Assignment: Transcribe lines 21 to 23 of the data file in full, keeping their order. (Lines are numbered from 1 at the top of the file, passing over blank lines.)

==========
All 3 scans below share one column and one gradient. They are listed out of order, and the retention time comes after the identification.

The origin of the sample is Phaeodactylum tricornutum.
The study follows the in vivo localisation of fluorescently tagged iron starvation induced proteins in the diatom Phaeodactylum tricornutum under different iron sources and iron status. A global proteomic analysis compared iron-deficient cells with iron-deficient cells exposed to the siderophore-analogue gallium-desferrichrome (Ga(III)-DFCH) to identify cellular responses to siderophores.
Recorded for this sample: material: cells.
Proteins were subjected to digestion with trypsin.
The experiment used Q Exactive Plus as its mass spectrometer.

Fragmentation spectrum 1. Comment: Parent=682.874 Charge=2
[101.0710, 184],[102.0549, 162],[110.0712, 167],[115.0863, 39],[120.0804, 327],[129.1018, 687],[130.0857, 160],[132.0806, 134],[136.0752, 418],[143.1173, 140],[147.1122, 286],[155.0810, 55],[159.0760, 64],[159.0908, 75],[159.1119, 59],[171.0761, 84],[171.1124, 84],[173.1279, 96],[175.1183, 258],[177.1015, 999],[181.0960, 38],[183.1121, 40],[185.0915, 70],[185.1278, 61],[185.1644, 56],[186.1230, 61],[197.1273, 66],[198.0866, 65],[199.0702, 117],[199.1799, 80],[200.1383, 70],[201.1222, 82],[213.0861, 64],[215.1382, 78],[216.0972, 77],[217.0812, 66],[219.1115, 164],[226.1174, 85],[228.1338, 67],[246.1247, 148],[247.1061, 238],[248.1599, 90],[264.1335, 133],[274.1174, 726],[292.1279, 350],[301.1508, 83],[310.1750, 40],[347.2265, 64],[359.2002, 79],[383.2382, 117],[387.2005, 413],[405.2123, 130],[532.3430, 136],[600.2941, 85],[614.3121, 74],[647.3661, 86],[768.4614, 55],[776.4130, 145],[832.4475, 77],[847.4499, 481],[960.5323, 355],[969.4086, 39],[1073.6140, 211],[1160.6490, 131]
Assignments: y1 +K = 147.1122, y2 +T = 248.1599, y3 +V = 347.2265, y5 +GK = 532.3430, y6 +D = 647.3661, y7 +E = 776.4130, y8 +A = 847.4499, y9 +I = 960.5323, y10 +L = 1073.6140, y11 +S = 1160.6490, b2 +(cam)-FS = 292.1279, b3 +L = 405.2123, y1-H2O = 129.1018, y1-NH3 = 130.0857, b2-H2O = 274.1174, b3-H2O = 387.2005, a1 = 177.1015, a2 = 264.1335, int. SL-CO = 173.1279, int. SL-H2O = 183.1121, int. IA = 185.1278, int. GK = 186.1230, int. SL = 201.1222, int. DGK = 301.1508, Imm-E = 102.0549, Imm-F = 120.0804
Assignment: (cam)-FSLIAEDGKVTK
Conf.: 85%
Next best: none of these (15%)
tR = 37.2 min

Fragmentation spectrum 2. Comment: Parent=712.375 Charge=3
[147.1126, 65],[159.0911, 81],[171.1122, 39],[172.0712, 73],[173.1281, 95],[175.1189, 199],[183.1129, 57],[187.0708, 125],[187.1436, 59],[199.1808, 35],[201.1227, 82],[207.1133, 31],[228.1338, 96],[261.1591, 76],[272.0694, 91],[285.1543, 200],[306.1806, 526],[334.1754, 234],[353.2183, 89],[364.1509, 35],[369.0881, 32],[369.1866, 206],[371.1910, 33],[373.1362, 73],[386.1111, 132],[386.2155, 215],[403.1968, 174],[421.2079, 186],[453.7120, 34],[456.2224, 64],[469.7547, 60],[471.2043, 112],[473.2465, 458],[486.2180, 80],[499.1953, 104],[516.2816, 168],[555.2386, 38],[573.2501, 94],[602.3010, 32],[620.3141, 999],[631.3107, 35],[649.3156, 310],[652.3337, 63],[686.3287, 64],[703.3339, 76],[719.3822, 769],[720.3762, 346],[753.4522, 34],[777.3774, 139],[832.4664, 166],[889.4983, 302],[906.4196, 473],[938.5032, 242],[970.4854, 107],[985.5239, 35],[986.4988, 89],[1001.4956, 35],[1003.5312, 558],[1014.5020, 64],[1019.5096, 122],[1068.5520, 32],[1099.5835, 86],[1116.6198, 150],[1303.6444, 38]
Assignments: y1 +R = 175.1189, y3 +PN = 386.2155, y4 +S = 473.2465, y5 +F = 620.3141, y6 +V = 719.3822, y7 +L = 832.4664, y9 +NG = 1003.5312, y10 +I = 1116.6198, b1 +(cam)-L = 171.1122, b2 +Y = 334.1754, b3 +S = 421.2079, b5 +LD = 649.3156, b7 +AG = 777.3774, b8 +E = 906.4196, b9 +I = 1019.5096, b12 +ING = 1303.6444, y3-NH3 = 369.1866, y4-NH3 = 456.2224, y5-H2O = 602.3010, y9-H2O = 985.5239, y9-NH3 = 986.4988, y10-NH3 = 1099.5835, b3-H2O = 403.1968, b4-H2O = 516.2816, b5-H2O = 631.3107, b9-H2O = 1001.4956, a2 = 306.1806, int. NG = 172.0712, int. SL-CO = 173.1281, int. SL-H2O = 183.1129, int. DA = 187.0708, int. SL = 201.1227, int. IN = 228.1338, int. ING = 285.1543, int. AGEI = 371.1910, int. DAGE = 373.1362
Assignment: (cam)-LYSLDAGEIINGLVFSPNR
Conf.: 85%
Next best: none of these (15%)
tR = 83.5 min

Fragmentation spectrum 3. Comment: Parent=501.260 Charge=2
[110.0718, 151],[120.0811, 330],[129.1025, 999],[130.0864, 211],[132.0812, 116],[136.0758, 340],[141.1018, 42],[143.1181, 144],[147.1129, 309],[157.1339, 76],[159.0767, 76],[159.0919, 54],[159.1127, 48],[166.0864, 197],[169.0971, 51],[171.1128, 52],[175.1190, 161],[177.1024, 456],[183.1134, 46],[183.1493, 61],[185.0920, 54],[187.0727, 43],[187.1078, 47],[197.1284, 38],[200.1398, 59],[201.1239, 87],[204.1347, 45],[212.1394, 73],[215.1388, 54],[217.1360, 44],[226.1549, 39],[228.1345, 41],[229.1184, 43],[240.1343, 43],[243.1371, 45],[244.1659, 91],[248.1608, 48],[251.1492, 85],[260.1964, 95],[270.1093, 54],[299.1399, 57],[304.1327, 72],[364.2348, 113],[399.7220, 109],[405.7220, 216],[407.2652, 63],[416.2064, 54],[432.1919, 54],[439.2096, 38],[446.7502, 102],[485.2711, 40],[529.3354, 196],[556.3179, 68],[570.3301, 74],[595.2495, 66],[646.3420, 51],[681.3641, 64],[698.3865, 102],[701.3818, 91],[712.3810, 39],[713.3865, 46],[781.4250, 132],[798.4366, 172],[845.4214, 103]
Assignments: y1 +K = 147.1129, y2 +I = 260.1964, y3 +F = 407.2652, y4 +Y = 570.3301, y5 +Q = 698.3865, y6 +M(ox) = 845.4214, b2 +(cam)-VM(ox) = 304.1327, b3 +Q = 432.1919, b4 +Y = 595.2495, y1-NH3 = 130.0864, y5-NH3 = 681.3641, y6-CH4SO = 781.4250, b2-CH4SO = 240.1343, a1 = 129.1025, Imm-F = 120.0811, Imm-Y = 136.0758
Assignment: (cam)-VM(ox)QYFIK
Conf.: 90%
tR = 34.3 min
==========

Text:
Fragmentation spectrum 3. Comment: Parent=501.260 Charge=2
[110.0718, 151],[120.0811, 330],[129.1025, 999],[130.0864, 211],[132.0812, 116],[136.0758, 340],[141.1018, 42],[143.1181, 144],[147.1129, 309],[157.1339, 76],[159.0767, 76],[159.0919, 54],[159.1127, 48],[166.0864, 197],[169.0971, 51],[171.1128, 52],[175.1190, 161],[177.1024, 456],[183.1134, 46],[183.1493, 61],[185.0920, 54],[187.0727, 43],[187.1078, 47],[197.1284, 38],[200.1398, 59],[201.1239, 87],[204.1347, 45],[212.1394, 73],[215.1388, 54],[217.1360, 44],[226.1549, 39],[228.1345, 41],[229.1184, 43],[240.1343, 43],[243.1371, 45],[244.1659, 91],[248.1608, 48],[251.1492, 85],[260.1964, 95],[270.1093, 54],[299.1399, 57],[304.1327, 72],[364.2348, 113],[399.7220, 109],[405.7220, 216],[407.2652, 63],[416.2064, 54],[432.1919, 54],[439.2096, 38],[446.7502, 102],[485.2711, 40],[529.3354, 196],[556.3179, 68],[570.3301, 74],[595.2495, 66],[646.3420, 51],[681.3641, 64],[698.3865, 102],[701.3818, 91],[712.3810, 39],[713.3865, 46],[781.4250, 132],[798.4366, 172],[845.4214, 103]
Assignments: y1 +K = 147.1129, y2 +I = 260.1964, y3 +F = 407.2652, y4 +Y = 570.3301, y5 +Q = 698.3865, y6 +M(ox) = 845.4214, b2 +(cam)-VM(ox) = 304.1327, b3 +Q = 432.1919, b4 +Y = 595.2495, y1-NH3 = 130.0864, y5-NH3 = 681.3641, y6-CH4SO = 781.4250, b2-CH4SO = 240.1343, a1 = 129.1025, Imm-F = 120.0811, Imm-Y = 136.0758